How to Afford Acupuncture for Migraines

If the idea of having small needles placed in various spots on your body doesn't scare you*, the cost of acupuncture might. Unlike many Western medical treatments, acupuncture is rarely covered by insurance. Each treatment can cost anywhere between $50 and $120, and you may need to come in two or three times each week for the most effective treatment for your migraines. The money adds up fast.

Here are some options for making acupuncture more affordable:

Community acupuncture - Community acupuncture is treatment in a group setting. Costs are kept lower in this kind of setting, enabling you to receive more frequent treatments from qualified professionals. The Community Acupuncture Network offers a search engine to help you find a group in your area: Community Acupuncture Network Search.

Negotiate - Ask the treatment provider if you can get a discount by paying in advance for a package of sessions.

Check with your health insurance provider - Make sure you know what your policy will and will not cover. It's rare for insurance companies to cover acupuncture, but you'll never know for sure unless you ask.

Visit a school - Being treated by an acupuncturist in training is an affordable way to get treatments in a safe environment. Find a school near you by searching here:

Creative coding - If you see an acupuncturist who is also an MD or DO, the provider may be able to code your treatment in a way that your insurance company will cover the sessions.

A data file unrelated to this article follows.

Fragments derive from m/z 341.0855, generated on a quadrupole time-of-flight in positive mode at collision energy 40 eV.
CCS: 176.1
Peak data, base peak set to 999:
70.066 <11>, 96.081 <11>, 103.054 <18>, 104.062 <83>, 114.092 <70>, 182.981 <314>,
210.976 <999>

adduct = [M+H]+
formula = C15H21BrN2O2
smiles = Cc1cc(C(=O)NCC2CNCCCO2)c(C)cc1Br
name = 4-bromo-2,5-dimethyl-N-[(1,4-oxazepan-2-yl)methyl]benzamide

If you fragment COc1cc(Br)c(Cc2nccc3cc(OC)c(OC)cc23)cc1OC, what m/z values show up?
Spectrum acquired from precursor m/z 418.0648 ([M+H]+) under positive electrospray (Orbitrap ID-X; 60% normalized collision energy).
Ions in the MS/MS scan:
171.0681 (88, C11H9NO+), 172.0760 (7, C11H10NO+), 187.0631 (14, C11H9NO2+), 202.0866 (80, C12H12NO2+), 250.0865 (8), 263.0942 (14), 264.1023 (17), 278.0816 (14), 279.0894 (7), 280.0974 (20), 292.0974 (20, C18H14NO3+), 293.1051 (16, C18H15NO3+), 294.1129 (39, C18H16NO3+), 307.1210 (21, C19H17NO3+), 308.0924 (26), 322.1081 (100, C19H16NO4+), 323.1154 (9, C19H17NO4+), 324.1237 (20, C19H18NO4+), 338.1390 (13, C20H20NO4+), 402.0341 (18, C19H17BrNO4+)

Flexible spending account - If your employer provides a flexible spending account program you can pay for your treatments with pre-tax money.

Tax deduction - If you can't make any other option work you can still try to deduct the cost of any medical treatments not covered by insurance, including acupuncture, from your incomes taxes if you meet certain requirements.

To find a qualified acupuncturist visit: NCCAOM Certified Practitioner Search.

* It really doesn't hurt. I promise. It's nothing compared to a migraine, and the needles are small.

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This article represents the opinions, thoughts, and experiences of the author; none of this content has been paid for by any advertiser. The team does not recommend or endorse any products or treatments discussed herein. Learn more about how we maintain editorial integrity here.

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